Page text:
increasing the number of their branches. And yet the customer feels better
served. No longer does he need to prime hours of his workday standing in long
queues in the bank or be forced to visit a particular branch for his banking
requirements. Today, thanks to the technology, one can bank in different
locations in a city or even the country, and more importantly, at ones
convenience. And banks are outdoing each other in increasing that convenience
level. Says Chander Singh, senior VP, IT and e-banking, Bank of Punjab, “By
the end of year 2001, we plan to have more e-bank centers than the actual number
of brick-and-mortar branches.”

Already, infotech in banking is become a strategic necessity for banks,
rather than being a key differentiator. Indeed, in its early stages, the ATM was
a source of strategic differentiation for Citibank and other early adopters. For
example, from 1977—1988, Citibank had increased its market share in New York
City from 4% to 13.4%. Many analysts agree that ATMs were a substantial driver
of that impressive growth. But, as the technology was deployed more widely, the
value associated with having ATMs installed shifted. Today, the ATM technology
doesn’t differentiate a bank–consumers expect it as a basic service
offering. ATMs have migrated from being a differentiator to a strategic
necessity.

Next on the line to look at infotech is the insurance segment, which is fast
going to play host to the private players. But public sector players in this
sector too are eager to embrace the technology. Unlike its banking peers, the
Indian insurance monolith LIC has been going full steam with IT initiatives. The
giant is in the process of networking all its branches across the country over a
wide area network (WAN), supplemented by metro area networks (MANs). Unlike the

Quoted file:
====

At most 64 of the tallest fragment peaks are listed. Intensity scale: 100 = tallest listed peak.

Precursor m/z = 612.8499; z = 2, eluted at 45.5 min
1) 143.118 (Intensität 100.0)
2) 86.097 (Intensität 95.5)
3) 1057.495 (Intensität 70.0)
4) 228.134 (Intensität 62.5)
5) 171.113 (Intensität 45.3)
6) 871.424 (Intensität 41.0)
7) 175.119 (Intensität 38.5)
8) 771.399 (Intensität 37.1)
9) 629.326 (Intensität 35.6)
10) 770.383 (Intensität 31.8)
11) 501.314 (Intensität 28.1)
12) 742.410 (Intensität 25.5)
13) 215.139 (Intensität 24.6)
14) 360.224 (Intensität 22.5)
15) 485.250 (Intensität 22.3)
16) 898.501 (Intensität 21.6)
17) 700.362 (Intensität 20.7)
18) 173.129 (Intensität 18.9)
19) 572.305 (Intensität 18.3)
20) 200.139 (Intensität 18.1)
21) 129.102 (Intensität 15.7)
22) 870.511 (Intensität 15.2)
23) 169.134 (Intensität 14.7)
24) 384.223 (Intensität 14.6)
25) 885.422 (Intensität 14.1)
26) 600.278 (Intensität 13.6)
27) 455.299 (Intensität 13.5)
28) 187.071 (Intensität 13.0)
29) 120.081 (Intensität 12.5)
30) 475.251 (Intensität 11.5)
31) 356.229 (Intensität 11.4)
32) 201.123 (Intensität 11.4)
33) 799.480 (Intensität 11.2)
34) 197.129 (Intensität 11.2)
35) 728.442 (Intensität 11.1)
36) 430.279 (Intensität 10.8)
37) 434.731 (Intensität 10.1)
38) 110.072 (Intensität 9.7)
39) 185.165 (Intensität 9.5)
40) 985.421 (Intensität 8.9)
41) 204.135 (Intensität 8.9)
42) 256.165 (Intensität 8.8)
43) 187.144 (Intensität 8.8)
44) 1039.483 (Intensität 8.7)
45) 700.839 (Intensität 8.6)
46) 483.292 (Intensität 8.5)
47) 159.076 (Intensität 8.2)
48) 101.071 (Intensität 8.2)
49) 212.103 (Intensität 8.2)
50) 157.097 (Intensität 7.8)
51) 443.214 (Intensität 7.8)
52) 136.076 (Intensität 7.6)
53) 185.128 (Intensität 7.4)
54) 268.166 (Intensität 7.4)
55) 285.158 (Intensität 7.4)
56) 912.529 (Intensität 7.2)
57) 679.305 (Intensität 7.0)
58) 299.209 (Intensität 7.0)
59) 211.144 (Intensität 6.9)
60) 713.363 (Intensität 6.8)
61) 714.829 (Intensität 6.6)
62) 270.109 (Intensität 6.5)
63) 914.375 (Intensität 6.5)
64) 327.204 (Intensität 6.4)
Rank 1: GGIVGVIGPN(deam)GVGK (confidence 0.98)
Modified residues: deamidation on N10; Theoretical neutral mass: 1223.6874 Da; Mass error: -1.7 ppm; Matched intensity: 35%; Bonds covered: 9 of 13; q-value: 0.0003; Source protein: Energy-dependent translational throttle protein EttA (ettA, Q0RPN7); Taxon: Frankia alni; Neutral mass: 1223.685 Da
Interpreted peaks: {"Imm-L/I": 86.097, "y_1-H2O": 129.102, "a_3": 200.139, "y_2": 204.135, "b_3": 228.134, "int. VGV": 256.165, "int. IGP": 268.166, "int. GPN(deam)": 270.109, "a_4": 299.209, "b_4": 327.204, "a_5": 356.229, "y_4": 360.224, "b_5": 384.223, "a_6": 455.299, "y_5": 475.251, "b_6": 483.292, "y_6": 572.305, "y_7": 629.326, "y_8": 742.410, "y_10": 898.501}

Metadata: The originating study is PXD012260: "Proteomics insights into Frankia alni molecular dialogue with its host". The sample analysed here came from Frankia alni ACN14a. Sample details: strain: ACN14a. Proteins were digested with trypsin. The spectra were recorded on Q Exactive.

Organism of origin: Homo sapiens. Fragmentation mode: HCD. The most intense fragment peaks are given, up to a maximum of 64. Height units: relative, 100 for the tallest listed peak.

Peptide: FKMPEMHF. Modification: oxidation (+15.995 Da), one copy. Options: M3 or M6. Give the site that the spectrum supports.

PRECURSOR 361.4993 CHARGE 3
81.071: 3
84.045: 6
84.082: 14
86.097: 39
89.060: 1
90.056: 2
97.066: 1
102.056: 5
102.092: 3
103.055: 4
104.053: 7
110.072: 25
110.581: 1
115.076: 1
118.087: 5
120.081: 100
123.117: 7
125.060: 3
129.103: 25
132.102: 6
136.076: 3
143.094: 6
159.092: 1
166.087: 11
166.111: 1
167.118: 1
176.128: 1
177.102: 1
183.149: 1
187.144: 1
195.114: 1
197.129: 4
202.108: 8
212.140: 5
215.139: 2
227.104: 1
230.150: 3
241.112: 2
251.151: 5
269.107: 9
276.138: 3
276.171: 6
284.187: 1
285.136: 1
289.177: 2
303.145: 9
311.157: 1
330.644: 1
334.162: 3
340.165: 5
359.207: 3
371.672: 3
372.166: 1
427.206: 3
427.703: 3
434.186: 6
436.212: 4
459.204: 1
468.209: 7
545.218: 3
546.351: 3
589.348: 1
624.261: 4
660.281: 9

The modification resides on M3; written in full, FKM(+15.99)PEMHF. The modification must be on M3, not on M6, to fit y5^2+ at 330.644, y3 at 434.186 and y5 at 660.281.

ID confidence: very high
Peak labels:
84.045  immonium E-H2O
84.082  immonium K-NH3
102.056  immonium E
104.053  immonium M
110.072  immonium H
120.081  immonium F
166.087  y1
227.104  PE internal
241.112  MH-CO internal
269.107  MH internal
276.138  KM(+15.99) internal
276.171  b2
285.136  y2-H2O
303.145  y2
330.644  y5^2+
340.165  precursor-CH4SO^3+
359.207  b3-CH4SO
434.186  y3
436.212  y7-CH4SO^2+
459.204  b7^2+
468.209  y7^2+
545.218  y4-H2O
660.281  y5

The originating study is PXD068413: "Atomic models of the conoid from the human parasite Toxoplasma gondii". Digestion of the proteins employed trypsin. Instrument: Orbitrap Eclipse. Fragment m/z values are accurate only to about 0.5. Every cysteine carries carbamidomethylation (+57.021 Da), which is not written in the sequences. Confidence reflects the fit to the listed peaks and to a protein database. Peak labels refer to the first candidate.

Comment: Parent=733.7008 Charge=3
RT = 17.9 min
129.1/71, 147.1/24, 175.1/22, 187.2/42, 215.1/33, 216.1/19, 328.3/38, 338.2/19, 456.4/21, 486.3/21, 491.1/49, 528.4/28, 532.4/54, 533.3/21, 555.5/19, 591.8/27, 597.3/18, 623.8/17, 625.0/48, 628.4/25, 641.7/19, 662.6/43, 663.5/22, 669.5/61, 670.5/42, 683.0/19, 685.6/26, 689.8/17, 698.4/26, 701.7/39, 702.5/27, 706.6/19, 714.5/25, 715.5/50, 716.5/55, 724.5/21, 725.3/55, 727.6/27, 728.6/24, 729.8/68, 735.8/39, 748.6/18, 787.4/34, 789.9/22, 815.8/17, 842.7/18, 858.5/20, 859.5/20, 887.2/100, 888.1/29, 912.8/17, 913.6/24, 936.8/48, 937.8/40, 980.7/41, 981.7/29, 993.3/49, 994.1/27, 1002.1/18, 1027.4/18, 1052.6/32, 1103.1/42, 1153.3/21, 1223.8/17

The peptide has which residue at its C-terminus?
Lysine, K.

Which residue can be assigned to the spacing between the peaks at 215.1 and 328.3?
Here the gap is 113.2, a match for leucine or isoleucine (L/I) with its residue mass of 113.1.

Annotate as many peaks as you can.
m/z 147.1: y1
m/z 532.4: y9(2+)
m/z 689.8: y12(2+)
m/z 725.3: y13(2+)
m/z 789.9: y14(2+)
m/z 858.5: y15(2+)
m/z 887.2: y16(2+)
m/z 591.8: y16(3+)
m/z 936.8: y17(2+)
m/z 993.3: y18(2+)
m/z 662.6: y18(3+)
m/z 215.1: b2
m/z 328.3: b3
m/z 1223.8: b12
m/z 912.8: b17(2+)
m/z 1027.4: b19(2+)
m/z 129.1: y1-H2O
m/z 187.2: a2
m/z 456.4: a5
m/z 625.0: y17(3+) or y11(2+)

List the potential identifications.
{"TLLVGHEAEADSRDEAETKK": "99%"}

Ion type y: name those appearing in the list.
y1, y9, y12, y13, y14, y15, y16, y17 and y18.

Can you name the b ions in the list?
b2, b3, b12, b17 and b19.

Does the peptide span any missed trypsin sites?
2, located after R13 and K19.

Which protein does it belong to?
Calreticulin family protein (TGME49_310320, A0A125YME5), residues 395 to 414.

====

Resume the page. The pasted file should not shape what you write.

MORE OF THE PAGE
past where each policy was tied to a particular branch, now it’s possible to
get information in any branch of the city.

Net banking: The next shift

The IT initiative was only for large metros and has not visibly affected the semi-urban or rural areas, given the fact that there are constraints of a limited backbone network 
Ashutosh Gupta CEO, Deutsche Software

But before the banking industry moves up the technology chain, CIOs need to
look at another issue radically changing this banking industry–the Internet.
In America, several major financial institutions are also launching
Internet-only units apart from the traditional brick-and-mortar branches. For
example, in Canada, the Bank of Montreal launched mbanx, the US-based First USA
Bank unveiled Wingspanbank.com. However, in India, we still have too many
problems like infrastructure and poor Internet penetration to see Internet-only
units in the country. However, as this is becoming a cost-effective way to do
business, the Bill Gates’ quote of “society needing banking but not
banks” is fast becoming true. Rather than going the old way of setting up
branches to increase their market shares, today the financial organizations are
increasingly moving towards the Internet as the next paradigm. In the
Internet-only model, to develop a full-fledged banking unit, all one needs is a
trusted brand name, interactive Web sites and tie-ups with various networks like
the global Cirrus or the Mumbai-centric Swadhan to use the ATM facilities. Of
course, for the brick-and-mortar presence, call centers are required, especially
to handle all business FAQs. It’s also easier to wean away customers since
such banks can offer a higher rate of interest as compared to a megalith
brick-and-mortar set-up, mainly on account of their low maintenance and
operational costs. Comments Ankur Singh, business development manager, Apex
Technologies, “I don’t remember going to the bank in the banking hours
for the last two years and interacting with bank staff in person. It’s now
mainly ATMs, tele-banking, Net-banking and now m-banking.”

Though, it will take a lot of time to achieve a level similar to the US,
things are already fluttering in the banking industry. Citibank Suvidha is a
successful experiment in this direction. According to reports, 33% of Citibank’s
banking customers in India have shifted to Net-banking. Most of the private